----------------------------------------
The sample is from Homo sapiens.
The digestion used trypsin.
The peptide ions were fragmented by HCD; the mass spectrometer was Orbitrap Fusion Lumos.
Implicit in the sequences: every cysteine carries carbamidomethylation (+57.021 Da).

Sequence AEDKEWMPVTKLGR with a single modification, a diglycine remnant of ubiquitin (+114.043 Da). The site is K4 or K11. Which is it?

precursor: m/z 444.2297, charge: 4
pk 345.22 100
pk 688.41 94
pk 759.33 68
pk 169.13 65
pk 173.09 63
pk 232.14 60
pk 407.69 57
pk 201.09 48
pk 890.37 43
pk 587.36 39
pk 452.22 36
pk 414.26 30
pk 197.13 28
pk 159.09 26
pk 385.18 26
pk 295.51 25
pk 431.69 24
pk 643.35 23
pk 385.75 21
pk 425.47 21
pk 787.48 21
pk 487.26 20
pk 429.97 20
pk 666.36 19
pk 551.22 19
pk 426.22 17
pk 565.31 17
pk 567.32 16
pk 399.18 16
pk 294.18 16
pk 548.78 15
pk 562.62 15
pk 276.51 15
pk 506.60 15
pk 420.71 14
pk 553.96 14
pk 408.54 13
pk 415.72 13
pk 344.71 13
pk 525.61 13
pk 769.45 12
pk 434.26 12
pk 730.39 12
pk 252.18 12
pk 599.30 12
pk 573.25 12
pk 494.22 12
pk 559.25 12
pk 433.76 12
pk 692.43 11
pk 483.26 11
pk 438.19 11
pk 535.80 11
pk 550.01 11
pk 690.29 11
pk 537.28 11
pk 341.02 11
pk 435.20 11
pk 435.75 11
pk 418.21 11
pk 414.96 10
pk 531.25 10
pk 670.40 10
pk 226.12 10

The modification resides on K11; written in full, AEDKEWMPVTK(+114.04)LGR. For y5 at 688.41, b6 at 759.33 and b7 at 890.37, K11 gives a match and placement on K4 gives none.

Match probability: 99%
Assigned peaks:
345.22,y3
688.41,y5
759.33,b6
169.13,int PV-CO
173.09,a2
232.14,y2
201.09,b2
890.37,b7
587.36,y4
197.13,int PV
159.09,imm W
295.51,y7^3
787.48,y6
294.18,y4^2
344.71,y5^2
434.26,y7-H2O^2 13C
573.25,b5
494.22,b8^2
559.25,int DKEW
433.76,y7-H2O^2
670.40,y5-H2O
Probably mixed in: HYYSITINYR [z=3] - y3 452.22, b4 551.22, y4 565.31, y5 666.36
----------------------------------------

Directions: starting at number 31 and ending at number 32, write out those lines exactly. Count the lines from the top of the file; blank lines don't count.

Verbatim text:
pk 551.22 19
pk 426.22 17